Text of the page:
"If the people who brought us television had played by the same rules that today's wireless carriers impose - we'd probably all be listening to the radio," Ryan Singel claims.
The struggle between BP and the U.S. government takes place amid a much larger conflict — over whether democratic capitalism is the best political-social-economic system, writes David Brooks.
The Economist's Charlemagne columnist declares Belgium to be a dying country and, for the first time, there've been no accusations of exaggeration. What's going on?
China could be on the cusp of a new movement that markedly improves the lives of its workers, but the country is at an incredibly fragile moment, explains Leo Hindery, Jr.
Bernhard Zand explains why a "frustrated Ankara is turning away from the West and looking east toward Hamas and Iran."
Research shows good luck superstitions can beneficially affect performance. How? They increase our confidence, explains Lin Edwards.
Most Keynesian economics makes good sense to Tyler Cowen but he has to admit that the principles adhered to in Germany might actually be better than the Keynesian alternatives.
Education, not just sport, has become big business, says Mitch Adams amid the decision to levy heavy sanctions on the University of Southern California’s Athletic Department.
Don't confuse the international confrontation between Islam and the West with the local problem of absorbing Muslims into European societies, says "Infidel" author Ayaan Hirsi Ali.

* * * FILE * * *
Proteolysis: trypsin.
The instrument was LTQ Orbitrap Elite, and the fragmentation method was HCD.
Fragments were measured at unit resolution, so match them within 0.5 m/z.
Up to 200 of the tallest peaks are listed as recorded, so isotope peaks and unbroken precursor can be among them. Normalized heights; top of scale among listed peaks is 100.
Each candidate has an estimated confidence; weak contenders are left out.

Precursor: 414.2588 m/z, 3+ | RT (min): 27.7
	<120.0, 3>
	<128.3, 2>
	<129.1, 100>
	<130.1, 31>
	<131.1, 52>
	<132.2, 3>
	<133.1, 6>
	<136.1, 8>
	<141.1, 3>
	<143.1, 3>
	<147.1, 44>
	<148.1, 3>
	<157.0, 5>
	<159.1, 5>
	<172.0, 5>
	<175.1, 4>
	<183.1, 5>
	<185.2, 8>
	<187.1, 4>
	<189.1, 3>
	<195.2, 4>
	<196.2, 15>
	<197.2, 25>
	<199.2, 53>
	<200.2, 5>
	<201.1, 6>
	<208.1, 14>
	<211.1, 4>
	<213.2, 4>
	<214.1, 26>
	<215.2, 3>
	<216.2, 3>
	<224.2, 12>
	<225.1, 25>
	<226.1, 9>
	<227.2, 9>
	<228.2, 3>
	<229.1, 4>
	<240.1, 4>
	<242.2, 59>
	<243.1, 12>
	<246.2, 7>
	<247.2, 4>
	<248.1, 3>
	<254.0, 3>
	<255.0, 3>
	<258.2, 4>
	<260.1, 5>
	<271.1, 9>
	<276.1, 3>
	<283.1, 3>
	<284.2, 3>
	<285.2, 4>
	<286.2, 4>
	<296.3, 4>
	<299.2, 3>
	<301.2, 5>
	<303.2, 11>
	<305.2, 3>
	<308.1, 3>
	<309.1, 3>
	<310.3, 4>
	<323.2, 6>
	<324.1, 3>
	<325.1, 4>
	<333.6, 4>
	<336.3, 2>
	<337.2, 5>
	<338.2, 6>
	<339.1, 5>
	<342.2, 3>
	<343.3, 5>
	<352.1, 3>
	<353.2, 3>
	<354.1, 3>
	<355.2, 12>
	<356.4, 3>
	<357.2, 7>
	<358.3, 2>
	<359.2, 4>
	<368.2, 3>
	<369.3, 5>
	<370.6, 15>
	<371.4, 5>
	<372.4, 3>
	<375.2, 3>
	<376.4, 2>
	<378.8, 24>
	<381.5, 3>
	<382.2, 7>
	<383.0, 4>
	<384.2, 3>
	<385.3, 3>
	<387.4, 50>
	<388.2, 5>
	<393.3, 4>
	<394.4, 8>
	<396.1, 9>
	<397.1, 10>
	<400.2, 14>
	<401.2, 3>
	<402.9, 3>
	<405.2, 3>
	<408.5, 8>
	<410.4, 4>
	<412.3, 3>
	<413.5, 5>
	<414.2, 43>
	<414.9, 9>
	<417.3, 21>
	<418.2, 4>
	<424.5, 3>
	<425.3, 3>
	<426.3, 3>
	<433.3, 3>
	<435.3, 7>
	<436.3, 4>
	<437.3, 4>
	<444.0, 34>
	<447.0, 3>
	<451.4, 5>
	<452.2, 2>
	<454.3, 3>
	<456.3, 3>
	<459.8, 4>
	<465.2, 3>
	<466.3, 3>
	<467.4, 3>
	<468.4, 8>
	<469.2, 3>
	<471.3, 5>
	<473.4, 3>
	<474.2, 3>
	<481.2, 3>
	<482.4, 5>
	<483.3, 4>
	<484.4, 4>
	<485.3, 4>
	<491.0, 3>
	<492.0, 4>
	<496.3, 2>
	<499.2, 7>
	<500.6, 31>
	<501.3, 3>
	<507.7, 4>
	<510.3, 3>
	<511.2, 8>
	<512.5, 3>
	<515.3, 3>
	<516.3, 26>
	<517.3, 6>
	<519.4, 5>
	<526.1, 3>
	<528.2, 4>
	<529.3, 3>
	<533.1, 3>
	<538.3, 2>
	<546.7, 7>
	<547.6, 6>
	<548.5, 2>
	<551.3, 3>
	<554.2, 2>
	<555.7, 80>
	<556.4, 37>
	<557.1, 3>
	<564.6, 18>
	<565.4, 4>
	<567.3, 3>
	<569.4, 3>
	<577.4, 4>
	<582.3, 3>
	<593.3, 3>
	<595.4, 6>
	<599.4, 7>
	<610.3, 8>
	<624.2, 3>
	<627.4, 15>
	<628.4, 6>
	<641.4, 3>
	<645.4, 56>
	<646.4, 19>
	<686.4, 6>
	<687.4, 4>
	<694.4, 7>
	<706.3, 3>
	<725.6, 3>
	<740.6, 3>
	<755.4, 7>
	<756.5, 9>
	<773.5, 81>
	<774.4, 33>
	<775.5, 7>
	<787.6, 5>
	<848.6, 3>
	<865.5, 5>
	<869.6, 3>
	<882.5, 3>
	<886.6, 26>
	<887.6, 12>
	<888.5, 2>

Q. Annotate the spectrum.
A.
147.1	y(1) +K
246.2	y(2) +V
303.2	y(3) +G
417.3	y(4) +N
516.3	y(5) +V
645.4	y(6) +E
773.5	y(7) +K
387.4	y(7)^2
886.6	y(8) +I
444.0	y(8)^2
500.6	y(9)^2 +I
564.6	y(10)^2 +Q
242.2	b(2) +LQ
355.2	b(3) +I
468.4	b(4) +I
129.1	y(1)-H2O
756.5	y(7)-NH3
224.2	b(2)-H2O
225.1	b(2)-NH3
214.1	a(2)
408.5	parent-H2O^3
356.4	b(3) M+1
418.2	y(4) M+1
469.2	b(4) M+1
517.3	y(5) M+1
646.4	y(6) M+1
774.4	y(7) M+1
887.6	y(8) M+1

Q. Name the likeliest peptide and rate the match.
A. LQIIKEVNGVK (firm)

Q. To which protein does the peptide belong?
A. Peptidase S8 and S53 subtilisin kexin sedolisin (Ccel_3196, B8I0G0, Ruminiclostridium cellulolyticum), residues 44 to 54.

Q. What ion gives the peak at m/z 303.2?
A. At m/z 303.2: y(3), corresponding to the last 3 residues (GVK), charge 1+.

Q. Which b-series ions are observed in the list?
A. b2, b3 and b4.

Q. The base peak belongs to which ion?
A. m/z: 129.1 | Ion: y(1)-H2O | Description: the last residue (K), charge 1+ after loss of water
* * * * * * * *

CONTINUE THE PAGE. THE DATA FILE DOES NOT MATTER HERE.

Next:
"Why do males of some species attend to their offspring prolongedly, while others tend to spring off post-coitally?" asks Natalie Angier. The answer may relate to the varying social role of infants.
"The poor need not always be with us. That goal can be achieved if we ensure that workers are paid enough to feed their families," says The L.A. Times, whose city has pioneered legislation on the living wage.
Charles Krauthammer disputes the Obama administration's claims that Iran is more isolated in the world. Russia, China, Brazil and Turkey have all sought to assist Iran with its energy ambitions.
"Researchers determined that the lunar water likely originated early in the moon's formation history, suggesting that it is, in fact, native to the moon," reports the Christian Science Monitor.
Although this week is Homeopathy Awareness Week, Edzard Ernst at The Guardian finds the medical practice more threatened than ever as scientific establishments attack its medicinal claims.
By all officials estimates, the Earth's population is scheduled to grow rapidly during the coming decades, but this long-term problem ill-suits short term political careers, says The Independent.